The poor little pup in this video walked into this shelter with a history of being abused. He was so traumatized that he wasn't eating. The vet treating him wasn't sure what to do, so he decided to book a table for two: a the dog's place. It is not clear whether he got an official invite from the canine in question, but he felt pretty safe about showing up unannounced. He walked into the cage and sat down next to the dog. With his back up against the corner of his new (and hopefully temporary) domain, the rescue stared apprehensively at his human guest. The vet presented a dog dish with food and put it in front of the dog. The frightened pup just looked at the dish and made no attempt to eat. Then he broke out another dog dish identical to the one he just gave to his four-legged patient and started eating out of that bowl. And then came the turning point.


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A lot of people here are like family to me," Michelle says about Bread for the City — a community nonprofit located in Washington DC that provides local residents with food, clothing, health care, social advocacy, and legal services. And since the pandemic began, the need to support organizations like Bread for the City is greater than ever, which is why Amazon is Delivering Smiles to local charities across the country this holiday season.

Watch the full story:

Amazon is giving back by fulfilling hundreds of AmazonSmile Charity Lists, and donating essential pantry and food items to help organizations like Bread for the City provide to those disproportionately impacted this year.

Visit AmazonSmile Charity Lists to donate directly to a local charity in your community, or simply shop smile.amazon.com and Amazon will donate a portion of the purchase price of eligible products to your charity of choice.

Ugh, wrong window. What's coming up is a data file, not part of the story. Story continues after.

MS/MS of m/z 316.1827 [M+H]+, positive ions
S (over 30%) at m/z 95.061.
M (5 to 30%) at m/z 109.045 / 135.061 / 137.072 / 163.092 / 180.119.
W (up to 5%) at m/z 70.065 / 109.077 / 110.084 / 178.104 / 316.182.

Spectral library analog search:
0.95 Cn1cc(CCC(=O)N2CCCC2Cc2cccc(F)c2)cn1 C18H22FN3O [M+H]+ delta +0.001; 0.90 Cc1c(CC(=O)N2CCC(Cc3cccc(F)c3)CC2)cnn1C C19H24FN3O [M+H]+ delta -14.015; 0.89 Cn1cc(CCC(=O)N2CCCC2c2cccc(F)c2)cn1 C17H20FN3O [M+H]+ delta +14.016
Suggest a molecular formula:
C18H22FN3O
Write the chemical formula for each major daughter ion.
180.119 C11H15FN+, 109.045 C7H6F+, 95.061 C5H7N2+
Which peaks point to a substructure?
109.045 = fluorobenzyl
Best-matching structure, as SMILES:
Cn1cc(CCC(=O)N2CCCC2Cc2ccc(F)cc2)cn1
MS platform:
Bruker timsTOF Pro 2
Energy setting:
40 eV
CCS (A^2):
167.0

Anne Owens and Luke Redito / Wikimedia Commons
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When Madeline Swegle was a little girl growing up in Burke, VA, she loved watching the Blue Angels zip through the sky. Her family went to see the display every time it was in town, and it was her parents' encouragement to pursue her dreams that led her to the U.S. Naval Academy in 2017.

Before beginning the intense three-year training required to become a tactical air (TACAIR) pilot, Swegle had never been in an aircraft before; piloting was simply something she was interested in. It turns out she's got a gift for it—and not only is she skilled, she finds the "exhilaration to be unmatched."

"I'm excited to have this opportunity to work harder and fly high performance jet aircraft in the fleet," Swegle said in a statement released by the Navy. "It would've been nice to see someone who looked like me in this role; I never intended to be the first. I hope it's encouraging to other people."

As Swegle's story shows, representation and equality matter. And the responsibility to advance equality for all people - especially Black Americans facing racism - falls on individuals, organizations, businesses, and governmental leadership. This clear need for equality is why P&G established the Take On Race Fund to fight for justice, advance economic opportunity, enable greater access to education and health care, and make our communities more equitable. The funds raised go directly into organizations like NAACP Legal Defense and Education Fund, YWCA Stand Against Racism and the United Negro College Fund, helping to level the playing field.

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Do you know that guy who has never had an issue with his TV/internet provider? Neither do I. If you claim you have never had issues with your bill going up without warning, then you are either lying or you own the cable company. Jake Lawson apparently does not own a cable company, and was prepared to communicate his frustrations regarding his bill in a most creative way.

First off, Jake understands what everyone should realize. The customer service representative doesn't own the cable company either, so yelling at someone who is just trying to make a living like all of us is not the answer. Their job is hard enough as it is so give them a break. Jake gave them more than a break. He gave them a song.